China could foil BHP’s plans to be top copper producer

China could foil BHP’s plans to be top copper producer

BHP Group Ltd. aims for a colossal $39-billion merger with Anglo American Plc., a move set to crown them as the leading global copper producer, but the deal’s shadow looms large over China. With Beijing historically intervening in international mergers, concerns arise over market dominance and China’s reliance on global copper supply. BHP CEO Mike Henry faces a complex landscape, navigating potential Chinese involvement and Anglo’s resistance to the undervalued bid.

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By Bloomberg News

BHP Group Ltd.’s $39-billion bid to create a global copper giant risks irking its biggest customer China, where authorities have a history of intervening to stymie or water down international mergers.

A takeover of Anglo American Plc. would catapult BHP into the top spot for copper producers, with 10% or more of the world’s output. That could be a red flag for Beijing, which has long bemoaned China’s weak purchasing power against the miners that dominate trade in raw materials.

“This may invite close scrutiny from a competition perspective, specifically China’s smelting industry,” Bloomberg Intelligence analysts Grant Sporre and Alon Olsha wrote in a note. The deal comes just as Chinese copper processors are struggling to turn a profit on supplies from miners like BHP.

China’s State Administration For Market Regulation didn’t immediately respond to a faxed request for comment.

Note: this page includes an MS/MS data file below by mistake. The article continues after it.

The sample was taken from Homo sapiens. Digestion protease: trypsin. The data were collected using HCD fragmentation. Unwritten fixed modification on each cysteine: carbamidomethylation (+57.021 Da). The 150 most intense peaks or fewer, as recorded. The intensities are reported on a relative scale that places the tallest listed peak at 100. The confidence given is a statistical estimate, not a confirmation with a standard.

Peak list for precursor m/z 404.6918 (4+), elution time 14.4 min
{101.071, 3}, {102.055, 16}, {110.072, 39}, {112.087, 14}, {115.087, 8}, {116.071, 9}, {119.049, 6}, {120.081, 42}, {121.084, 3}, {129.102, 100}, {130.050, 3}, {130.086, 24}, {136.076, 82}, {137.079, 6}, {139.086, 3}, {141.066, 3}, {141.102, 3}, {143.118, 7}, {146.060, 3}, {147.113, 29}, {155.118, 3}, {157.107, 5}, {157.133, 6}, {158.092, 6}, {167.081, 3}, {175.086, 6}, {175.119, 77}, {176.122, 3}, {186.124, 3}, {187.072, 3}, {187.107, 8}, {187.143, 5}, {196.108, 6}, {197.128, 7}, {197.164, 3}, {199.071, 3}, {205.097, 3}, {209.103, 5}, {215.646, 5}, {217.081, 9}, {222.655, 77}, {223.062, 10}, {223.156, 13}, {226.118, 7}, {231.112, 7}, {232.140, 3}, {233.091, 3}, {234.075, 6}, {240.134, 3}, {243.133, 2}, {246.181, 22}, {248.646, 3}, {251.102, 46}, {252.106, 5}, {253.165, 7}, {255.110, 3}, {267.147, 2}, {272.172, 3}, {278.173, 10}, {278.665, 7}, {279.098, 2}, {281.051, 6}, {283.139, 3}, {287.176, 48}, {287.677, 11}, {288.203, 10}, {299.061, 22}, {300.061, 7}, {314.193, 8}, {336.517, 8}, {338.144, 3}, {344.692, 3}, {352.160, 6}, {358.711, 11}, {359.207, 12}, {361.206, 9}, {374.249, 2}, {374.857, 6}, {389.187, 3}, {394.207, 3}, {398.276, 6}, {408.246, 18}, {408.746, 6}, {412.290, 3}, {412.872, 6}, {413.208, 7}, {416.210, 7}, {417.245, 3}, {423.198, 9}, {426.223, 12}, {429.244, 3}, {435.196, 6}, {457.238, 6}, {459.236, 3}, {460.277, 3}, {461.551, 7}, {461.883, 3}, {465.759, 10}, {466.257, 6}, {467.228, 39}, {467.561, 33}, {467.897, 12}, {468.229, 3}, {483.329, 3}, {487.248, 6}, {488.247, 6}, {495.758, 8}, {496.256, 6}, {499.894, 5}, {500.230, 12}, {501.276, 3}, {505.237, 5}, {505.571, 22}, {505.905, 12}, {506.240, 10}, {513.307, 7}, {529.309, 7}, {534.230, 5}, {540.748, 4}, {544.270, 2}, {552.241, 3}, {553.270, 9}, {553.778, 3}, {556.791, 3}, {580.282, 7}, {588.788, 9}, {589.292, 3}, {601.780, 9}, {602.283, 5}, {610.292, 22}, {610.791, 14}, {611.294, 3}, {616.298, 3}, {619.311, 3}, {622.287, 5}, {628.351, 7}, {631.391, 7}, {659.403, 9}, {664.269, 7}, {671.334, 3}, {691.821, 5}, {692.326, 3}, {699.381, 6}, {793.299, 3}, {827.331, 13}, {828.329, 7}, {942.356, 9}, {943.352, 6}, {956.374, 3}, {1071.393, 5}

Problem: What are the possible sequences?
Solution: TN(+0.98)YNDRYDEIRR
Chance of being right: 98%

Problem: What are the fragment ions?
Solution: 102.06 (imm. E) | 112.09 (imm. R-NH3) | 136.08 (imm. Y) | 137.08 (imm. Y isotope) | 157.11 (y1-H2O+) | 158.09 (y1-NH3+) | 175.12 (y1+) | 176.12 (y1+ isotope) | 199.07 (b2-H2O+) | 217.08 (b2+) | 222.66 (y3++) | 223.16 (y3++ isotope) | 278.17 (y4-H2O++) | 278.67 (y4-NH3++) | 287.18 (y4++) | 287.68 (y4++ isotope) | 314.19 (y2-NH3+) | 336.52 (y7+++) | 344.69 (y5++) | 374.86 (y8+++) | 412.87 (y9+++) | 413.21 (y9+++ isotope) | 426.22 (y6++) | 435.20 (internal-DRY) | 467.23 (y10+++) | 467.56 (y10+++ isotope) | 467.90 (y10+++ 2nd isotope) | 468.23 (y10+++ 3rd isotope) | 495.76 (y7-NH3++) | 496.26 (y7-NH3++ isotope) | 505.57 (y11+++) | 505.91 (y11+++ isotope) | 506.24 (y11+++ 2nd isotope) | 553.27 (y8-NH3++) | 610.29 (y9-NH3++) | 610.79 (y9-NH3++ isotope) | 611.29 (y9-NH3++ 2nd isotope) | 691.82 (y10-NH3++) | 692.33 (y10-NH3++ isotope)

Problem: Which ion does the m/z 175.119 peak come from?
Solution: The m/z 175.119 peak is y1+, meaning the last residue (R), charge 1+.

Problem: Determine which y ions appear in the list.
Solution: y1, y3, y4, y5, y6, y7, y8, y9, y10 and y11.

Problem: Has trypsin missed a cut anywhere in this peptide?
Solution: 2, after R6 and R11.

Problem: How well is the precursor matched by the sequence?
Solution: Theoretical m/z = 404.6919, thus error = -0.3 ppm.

The potential for Chinese involvement, perhaps by forcing asset sales in exchange for approval, is among a swathe of challenges that BHP Chief Executive Officer Mike Henry faces in pulling off an ambitious but complex deal. Foremost, of course, is Anglo’s rejection of the bid, which it says significantly undervalues the company. 

In 2013, Chinese regulators ordered Glencore Plc to offload a major new copper project in Peru to get approval for its $30 billion takeover of Xstrata Plc. Before that, Beijing helped frustrate BHP’s mega-bid to buy rival Rio Tinto Plc, a $147 billion deal that ultimately collapsed.

The Glencore-Xstrata case offers a precedent, according to Ying Song, partner at Anjie Broad Law Firm who has advised international clients in cases involving China’s antitrust authorities. 

“For copper production, the Chinese market relies on global supply to a great extent, so my preliminary impression is that this case would be scrutinized under what’s called the normal procedure,” Song said. 

The State Administration for Market Regulation, which oversees competition cases, would seek opinion from industry regulators like the Ministry of Industry and Information Technology, as well as experts, downstream consumers and industry bodies such as the China Nonferrous Metals Association.

Copper’s applications in advanced manufacturing and items crucial to the energy transition, such as solar panels and batteries, are likely to sharpen Beijing’s interest in the acquisition, given China’s dominance of the world’s clean energy and electric vehicle sectors.

Other aspects may draw less attention. Although a combined BHP-Anglo steelmaking coal business could account for as much as 19% of all seaborne shipments — most of which end up in China — that’s still less than BHP’s share in 2022, according to Bloomberg Intelligence. 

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